I like to think I have good composition skills, I have my nikon d3200 which I will take as my second body with a 35mm slapped on.

    I usually take all my photos without flash, how essential is flash?
     
  10. Scepticalscribe Contributor

    Scepticalscribe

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    #10
    With respect, if you are choosing to do something you have never done before, - a job where there will be no margin for error whatsoever, and little forgiveness for mistakes as it is an important day in someone's life, as everyone else has already pointed out - why on earth are you using a camera you are not comfortable with?

    It seems to me that you are setting yourself as many hurdles and obstacles as possible; you don't do stills photography, you are not familiar with flash, you are photographing one of the most important days of someone'e life and you haven't a clue how to go about it, and you are choosing to further handicap yourself by bringing along a camera with which you are not familiar.

    Worst of all, you have crossed the boundary between friendship and commercial transactions. This is not win-win, i.e. 'easy money' because it is a friend who might be less demanding. If anything, this could be the opposite.

    Now that it is a business arrangement, it will be judged as such, and your standards will have to be even better - that means delivering photographic standards as good as the pros, but informed - and lit by - by your personal friendship with the person getting married.

    At the very least, bring along someone else who knows what they are doing as a reliable back up. And use your own camera; this is not the time for experimentation. If you are not familiar enough - and you won't be - with a strange and unfamiliar camera to photograph swiftly, surely and flawlessly tomorrow you run the risk of - frankly - making an absolute mess of things. You don't want to be the topic of conversation in twenty years time when an embarrassed ex-friend shrugs through her wedding album with apologetic but annoyed words along the lines of: 'Oh, we made a total mess of that; we got in a friend of mine who knew a bit about photography but it turned out to be a disaster.'

    Re flash, what other sources of lighting will you have? Will you be visiting any of the venues in advance to check out angles, sources of light, ambience? If not, why not?
     
  11. RCAFBrat macrumors regular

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    #11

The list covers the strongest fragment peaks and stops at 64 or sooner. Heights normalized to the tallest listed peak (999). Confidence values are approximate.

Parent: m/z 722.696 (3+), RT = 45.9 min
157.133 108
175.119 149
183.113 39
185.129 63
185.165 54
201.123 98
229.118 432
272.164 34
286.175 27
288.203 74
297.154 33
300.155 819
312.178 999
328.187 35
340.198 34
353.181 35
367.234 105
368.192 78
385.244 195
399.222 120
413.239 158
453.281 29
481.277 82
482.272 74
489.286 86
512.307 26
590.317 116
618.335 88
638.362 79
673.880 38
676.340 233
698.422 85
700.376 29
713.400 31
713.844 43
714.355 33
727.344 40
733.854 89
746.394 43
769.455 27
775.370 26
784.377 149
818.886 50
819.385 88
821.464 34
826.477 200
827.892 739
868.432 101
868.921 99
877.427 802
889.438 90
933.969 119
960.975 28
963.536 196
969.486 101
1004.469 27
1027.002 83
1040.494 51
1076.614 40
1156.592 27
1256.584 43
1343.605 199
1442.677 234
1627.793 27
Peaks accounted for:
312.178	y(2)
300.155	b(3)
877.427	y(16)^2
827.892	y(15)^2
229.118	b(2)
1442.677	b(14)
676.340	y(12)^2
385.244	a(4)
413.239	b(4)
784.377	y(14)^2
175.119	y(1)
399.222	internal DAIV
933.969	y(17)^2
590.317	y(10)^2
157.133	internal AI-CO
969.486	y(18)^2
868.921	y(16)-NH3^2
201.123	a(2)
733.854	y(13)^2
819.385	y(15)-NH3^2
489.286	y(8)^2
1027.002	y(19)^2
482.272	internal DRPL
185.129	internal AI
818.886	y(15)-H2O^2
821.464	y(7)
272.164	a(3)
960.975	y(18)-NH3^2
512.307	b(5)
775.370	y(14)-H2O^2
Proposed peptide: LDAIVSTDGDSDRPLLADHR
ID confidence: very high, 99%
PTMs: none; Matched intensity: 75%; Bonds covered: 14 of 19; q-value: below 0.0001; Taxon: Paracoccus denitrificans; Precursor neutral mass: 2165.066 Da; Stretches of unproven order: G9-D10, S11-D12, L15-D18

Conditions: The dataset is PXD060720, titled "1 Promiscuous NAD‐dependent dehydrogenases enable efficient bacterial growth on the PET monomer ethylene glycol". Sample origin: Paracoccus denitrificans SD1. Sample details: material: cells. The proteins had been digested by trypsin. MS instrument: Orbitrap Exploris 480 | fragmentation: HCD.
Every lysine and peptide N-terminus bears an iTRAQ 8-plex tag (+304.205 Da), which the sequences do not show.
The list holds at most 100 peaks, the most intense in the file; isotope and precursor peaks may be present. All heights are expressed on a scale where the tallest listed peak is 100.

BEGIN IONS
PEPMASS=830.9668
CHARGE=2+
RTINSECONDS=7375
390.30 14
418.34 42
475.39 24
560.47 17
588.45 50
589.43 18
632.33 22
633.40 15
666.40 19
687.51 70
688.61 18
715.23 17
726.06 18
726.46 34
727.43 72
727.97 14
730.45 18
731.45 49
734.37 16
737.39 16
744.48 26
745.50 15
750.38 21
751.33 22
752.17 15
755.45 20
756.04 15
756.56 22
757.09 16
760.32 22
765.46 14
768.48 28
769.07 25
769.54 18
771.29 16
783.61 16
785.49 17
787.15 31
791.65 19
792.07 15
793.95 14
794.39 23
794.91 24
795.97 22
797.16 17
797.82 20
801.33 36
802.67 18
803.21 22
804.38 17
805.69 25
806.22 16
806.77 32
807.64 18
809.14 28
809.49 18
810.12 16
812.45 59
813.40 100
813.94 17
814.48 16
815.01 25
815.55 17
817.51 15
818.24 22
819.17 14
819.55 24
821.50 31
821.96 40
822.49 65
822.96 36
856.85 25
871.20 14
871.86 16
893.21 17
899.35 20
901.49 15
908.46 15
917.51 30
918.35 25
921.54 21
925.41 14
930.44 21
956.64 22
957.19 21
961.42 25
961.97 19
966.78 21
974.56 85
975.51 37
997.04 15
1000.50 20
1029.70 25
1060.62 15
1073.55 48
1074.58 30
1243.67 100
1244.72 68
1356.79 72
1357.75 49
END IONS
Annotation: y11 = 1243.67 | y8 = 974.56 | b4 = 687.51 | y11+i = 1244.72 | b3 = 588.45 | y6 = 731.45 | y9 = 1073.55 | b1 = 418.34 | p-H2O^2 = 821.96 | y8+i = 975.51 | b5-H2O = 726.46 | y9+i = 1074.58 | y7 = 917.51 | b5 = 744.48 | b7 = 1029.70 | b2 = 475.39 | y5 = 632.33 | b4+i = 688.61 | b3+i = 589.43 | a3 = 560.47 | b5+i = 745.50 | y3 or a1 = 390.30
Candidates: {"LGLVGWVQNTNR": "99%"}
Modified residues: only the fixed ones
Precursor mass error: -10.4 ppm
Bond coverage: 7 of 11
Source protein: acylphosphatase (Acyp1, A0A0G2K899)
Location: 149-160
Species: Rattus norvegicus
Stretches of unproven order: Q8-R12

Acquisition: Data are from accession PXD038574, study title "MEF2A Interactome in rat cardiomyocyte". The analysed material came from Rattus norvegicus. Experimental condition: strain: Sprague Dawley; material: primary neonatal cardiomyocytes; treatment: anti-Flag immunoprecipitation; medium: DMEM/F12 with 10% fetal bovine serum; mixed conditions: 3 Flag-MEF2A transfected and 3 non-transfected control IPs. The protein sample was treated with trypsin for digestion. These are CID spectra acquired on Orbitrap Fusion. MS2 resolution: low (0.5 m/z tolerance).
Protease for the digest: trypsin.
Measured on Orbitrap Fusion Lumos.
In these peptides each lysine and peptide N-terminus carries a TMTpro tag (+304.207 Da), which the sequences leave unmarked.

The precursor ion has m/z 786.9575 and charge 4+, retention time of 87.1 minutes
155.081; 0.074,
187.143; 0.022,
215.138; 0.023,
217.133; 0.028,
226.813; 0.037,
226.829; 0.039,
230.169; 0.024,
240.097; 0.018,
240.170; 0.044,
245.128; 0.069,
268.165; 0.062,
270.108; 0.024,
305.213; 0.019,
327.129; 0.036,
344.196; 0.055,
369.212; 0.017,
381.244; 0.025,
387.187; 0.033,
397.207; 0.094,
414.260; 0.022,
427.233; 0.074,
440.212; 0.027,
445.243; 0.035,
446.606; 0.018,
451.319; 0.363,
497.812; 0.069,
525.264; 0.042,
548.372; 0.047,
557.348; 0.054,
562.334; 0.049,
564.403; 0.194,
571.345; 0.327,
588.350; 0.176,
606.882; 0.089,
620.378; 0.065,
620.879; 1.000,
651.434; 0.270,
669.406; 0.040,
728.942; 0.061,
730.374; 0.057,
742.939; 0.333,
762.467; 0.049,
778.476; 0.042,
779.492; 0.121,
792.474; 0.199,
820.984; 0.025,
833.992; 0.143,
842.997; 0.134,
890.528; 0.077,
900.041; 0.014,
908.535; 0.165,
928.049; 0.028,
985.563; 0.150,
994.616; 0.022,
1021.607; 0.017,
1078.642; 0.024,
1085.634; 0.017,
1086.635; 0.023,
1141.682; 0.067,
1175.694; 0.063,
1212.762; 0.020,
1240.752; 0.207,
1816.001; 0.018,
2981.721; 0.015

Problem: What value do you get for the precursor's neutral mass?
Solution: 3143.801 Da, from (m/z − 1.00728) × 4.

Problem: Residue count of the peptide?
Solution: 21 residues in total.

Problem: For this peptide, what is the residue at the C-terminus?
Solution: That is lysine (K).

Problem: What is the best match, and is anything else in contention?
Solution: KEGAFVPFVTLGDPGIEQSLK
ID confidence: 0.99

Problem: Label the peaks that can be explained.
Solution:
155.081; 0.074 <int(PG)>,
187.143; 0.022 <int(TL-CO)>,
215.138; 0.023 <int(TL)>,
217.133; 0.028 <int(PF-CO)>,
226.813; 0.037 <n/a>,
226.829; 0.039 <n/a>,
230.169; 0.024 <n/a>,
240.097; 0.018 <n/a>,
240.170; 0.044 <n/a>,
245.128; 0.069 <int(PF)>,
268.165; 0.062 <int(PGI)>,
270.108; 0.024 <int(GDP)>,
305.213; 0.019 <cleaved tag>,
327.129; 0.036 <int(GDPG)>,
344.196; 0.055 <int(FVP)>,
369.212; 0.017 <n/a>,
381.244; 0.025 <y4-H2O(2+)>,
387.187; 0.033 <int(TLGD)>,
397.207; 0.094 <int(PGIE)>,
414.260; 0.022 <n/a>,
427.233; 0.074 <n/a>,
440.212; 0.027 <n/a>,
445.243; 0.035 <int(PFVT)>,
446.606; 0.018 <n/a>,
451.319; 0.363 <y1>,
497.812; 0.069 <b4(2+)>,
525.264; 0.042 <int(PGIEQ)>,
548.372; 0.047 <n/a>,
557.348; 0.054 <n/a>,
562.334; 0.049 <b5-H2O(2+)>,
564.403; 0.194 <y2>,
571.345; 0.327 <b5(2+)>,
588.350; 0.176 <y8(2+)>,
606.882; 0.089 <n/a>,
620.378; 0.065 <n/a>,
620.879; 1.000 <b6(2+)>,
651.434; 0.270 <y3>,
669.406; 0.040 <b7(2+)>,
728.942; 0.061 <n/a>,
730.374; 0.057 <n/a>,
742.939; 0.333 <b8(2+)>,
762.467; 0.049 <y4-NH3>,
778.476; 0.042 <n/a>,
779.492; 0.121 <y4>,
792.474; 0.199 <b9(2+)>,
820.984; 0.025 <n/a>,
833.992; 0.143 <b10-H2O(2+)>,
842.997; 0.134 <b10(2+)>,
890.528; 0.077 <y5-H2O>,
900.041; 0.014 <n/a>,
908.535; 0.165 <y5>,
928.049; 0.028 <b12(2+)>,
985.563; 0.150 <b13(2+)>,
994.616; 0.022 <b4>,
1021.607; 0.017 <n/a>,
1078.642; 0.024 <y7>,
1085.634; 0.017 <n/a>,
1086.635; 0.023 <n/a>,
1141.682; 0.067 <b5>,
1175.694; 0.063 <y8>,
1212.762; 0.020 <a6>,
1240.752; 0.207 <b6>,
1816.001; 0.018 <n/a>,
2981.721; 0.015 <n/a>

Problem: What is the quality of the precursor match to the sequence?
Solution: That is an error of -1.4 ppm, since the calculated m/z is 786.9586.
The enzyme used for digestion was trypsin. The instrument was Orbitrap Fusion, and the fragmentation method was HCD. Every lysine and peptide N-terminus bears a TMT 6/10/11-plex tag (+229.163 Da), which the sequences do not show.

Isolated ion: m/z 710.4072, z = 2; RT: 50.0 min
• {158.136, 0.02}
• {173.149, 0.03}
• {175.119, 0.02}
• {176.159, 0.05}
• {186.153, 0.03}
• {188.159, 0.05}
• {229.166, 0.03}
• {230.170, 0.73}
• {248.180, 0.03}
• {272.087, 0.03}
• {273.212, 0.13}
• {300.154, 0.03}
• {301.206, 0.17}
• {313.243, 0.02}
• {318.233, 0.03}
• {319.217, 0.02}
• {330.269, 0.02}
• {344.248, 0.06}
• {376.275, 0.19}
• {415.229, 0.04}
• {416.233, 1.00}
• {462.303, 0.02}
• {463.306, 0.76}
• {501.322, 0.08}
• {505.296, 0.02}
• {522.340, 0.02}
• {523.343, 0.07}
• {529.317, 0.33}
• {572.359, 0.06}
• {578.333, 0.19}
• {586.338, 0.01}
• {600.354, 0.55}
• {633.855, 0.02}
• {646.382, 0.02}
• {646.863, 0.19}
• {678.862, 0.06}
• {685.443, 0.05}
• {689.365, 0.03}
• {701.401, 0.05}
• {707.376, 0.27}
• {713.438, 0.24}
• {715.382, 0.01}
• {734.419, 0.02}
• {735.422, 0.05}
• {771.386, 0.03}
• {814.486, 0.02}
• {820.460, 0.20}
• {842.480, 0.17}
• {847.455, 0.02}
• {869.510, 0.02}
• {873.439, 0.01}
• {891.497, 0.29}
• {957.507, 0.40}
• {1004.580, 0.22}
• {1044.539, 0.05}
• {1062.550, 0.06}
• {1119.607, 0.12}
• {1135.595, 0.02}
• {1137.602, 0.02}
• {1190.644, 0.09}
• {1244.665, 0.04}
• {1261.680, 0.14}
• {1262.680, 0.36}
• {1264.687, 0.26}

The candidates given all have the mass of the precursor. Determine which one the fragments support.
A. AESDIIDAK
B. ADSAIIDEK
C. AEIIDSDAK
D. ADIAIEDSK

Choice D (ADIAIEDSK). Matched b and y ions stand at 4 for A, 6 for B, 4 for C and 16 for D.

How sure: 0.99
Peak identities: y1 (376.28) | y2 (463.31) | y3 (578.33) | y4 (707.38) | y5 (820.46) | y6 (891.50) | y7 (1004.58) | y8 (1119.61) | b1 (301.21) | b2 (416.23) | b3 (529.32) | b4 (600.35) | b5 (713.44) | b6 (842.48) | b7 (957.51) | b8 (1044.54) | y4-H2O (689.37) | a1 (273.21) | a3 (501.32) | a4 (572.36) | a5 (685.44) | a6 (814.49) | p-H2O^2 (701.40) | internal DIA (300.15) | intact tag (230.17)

So its a done deal and its either you or nobody - maybe there was no time to book an experienced photographer or someone had been hired and is no longer available - now you need to prepare and execute.

    This is a start:

    The best you can do is make sure you are as well prepared as possible. As a filmmaker you will go into a shoot with a list of establishing shots and scenes that you need; you work out the angles, movements, lighting, sound etc before the camera starts rolling and need to do the same here.

    Can't offer anything but encouragement; perhaps others will have some hints. Suggest looking at some other other threads regarding weddings but I believe a lot of them apply to taking video of the big event.

    Best of luck.
     
  12. salacious thread starter macrumors 6502a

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    #12
    I had a quick 1 hour session with a friend who is a pro photographer, he taught me the basics of flash and that will do for me and he gave me some tips, doesnt seem overwhelming at all, as for using a camera im not familiar with, I have used 4 cameras that I had never used before on the same set and had only 20 mins to learn their functions, I have the camera now have played with it its similar to the 600D which I used to have and it seems straight forward.

    everyones concerns did make me laugh and your right I am not a pro tog but I do have compositional skills and have been taking photos for 3 years comfortably and produce good shots, my friend knows im not a pro tog so he is well informed of that, but im confident I can get great pics for them.
     
  13. bhtwo macrumors 6502a

    bhtwo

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    #13
    I wish you the best of luck... I don't use flash either, but the natural light will soon disappear... what then? Maybes set up some lamps in a secluded spot?

    looking forwards to seeing some of your shots.
     
  14. Scepticalscribe Contributor

    Scepticalscribe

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    #14
    Good luck.

    My advice stands on paying an advance visit to all of the venues that you will be working from tomorrow; I strongly recommend that you do that. Indeed, that way, you will get a sense of how the space is organised, where the light - both natural and artificial - comes from and what the ambience is, and where you can think about positioning yourself to best advantage; in other words, you can plan ahead to some extent.

    Personally, I don't much care for flash, but I shoot with summilux lenses, which are very fast and allow me to work indoors without flash.
     
  15. sarge macrumors 6502a

    sarge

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    #15
    If you are going to use flash -and you should, you ABSOLUTELY MUST hot foot it down to your local rental shop and get this battery pack or it'll be one stressful shoot: